So thanks, Joe. You made sure we got our ass to the gym, and you weren't going to take no for an answer. We got the message, and we're never going to stop telling the world.

Friday, March 29, 2013

High Protein Breakfast Reduces later Snacking

From Science Daily

Breakfast might be the most important meal of the day, but up to 60 percent of American young people consistently skip it. Now, Heather Leidy, an assistant professor in the Department of Nutrition and Exercise Physiology, says eating a breakfast rich in protein significantly improves appetite control and reduces unhealthy snacking on high-fat or high-sugar foods in the evening, which could help improve the diets of more than 25 million overweight or obese young adults in the U.S.

Leidy is the first to examine the impact of breakfast consumption on daily appetite and evening snacking in young people who habitually skip breakfast. In her study, 20 overweight or obese adolescent females ages 18-20 either skipped breakfast, consumed a high-protein breakfast consisting of eggs and lean beef, or ate a normal-protein breakfast of ready-to-eat cereal. Every breakfast consisted of 350 calories and was matched for dietary fat, fiber, sugar and energy density. The high-protein breakfast contained 35 grams of protein. Participants completed questionnaires and provided blood samples throughout the day. Prior to dinner, a brain scan using functional magnetic resonance imaging (fMRI) was performed to track brain signals that control food motivation and reward-driven eating behavior.

The consumption of the high-protein breakfast led to increased fullness or "satiety" along with reductions in brain activity that is responsible for controlling food cravings. The high-protein breakfast also reduced evening snacking on high-fat and high-sugar foods compared to when breakfast was skipped or when a normal protein, ready-to-eat cereal breakfast was consumed, Leidy said.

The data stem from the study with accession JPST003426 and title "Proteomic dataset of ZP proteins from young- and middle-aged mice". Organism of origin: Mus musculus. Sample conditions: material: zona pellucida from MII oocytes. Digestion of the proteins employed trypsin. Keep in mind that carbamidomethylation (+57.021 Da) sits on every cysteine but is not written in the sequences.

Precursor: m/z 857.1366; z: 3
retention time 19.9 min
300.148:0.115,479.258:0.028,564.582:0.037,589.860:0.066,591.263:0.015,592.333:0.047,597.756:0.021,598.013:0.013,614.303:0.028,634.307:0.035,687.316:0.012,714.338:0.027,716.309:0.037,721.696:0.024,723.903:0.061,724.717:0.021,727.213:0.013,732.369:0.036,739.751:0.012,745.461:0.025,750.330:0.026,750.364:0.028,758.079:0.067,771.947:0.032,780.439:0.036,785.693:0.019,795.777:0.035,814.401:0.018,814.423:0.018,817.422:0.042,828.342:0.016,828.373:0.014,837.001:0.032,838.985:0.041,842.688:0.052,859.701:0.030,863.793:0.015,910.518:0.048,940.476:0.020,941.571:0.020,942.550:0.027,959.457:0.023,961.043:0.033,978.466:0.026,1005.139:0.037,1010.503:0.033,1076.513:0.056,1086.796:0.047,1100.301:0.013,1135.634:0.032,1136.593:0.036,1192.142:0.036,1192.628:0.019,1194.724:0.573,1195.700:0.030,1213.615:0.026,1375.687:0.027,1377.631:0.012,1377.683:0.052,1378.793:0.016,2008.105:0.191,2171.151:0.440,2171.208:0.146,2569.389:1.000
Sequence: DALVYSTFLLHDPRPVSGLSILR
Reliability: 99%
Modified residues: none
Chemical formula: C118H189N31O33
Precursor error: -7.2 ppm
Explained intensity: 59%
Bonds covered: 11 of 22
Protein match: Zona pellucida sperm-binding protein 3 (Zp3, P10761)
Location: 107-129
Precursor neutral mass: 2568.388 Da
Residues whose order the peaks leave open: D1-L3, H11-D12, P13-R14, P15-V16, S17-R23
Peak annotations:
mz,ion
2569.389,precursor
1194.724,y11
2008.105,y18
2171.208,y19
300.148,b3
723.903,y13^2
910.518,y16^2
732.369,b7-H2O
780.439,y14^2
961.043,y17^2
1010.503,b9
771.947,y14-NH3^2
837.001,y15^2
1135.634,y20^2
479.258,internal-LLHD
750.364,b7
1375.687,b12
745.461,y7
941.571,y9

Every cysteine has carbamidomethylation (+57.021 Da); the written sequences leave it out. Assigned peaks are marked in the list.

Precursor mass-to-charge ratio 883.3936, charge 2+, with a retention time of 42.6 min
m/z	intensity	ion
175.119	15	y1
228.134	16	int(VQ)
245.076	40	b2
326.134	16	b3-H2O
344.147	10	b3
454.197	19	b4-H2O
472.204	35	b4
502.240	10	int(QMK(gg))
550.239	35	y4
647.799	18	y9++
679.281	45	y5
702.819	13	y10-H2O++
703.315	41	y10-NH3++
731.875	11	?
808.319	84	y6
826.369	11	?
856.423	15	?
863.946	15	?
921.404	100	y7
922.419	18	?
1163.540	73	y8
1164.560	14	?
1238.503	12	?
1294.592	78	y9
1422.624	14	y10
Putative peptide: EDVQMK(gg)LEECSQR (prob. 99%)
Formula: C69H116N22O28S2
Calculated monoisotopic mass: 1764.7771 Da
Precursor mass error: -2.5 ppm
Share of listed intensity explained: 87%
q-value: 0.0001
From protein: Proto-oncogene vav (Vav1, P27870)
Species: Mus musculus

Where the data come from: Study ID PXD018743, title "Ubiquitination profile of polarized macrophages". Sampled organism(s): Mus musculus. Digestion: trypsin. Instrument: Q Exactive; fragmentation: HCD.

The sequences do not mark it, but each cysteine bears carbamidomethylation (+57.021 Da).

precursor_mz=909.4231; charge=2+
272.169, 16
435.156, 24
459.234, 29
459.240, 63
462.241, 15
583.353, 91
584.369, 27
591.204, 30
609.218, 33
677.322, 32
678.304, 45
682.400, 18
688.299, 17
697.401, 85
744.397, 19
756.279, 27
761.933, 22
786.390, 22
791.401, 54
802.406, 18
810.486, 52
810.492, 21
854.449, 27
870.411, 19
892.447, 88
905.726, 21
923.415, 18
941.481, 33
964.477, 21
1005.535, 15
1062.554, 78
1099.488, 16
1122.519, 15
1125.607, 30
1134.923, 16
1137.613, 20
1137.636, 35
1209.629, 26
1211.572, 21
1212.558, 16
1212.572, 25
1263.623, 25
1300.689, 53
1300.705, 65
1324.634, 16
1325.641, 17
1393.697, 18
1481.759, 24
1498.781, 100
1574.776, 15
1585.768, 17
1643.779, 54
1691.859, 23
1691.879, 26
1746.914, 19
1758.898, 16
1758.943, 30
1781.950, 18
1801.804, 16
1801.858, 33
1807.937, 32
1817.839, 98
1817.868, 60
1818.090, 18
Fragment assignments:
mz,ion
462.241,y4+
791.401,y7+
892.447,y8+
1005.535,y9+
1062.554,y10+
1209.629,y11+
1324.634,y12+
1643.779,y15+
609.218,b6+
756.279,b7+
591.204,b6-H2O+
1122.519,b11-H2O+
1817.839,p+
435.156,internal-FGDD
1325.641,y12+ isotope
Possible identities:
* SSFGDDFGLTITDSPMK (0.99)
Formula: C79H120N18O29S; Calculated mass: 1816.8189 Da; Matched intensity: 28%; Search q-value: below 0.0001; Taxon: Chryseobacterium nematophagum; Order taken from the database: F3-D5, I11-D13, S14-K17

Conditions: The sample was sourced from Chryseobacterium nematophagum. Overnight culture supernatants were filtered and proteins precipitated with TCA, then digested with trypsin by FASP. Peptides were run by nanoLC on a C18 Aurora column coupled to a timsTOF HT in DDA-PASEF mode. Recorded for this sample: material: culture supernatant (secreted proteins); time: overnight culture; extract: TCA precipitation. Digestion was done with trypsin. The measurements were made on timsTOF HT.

"Eating a protein-rich breakfast impacts the drive to eat later in the day, when people are more likely to consume high-fat or high-sugar snacks," Leidy said. "These data suggest that eating a protein-rich breakfast is one potential strategy to prevent overeating and improve diet quality by replacing unhealthy snacks with high quality breakfast foods."

People who normally skip breakfast might be skeptical about consuming food in the morning, but Leidy says it only takes about three days for the body to adjust to eating early in the day. Study participants ate egg and beef-based foods such as burritos or egg-based waffles with applesauce and a beef sausage patty as part of a high-protein breakfast; Leidy also suggests eating plain Greek yogurt, cottage cheese or ground pork loin as alternatives to reach the 35 grams of protein.
Future research will examine whether regularly consuming high-protein breakfasts improves body weight management in young people.

The article, "Beneficial effects of a higher-protein breakfast on the appetitive, hormonal, and neural signals controlling energy intake regulation in overweight/obese, 'breakfast skipping,' late-adolescent girls," was published in The American Journal of Clinical Nutrition. The Department of Nutrition and Exercise Physiology is a joint effort by MU's College of Agriculture, Food and Natural Resources; College of Human Environmental Sciences; and School of Medicine. Funding for the research was provided by the Beef Check-off and the Egg Nutrition Center/American Egg Board.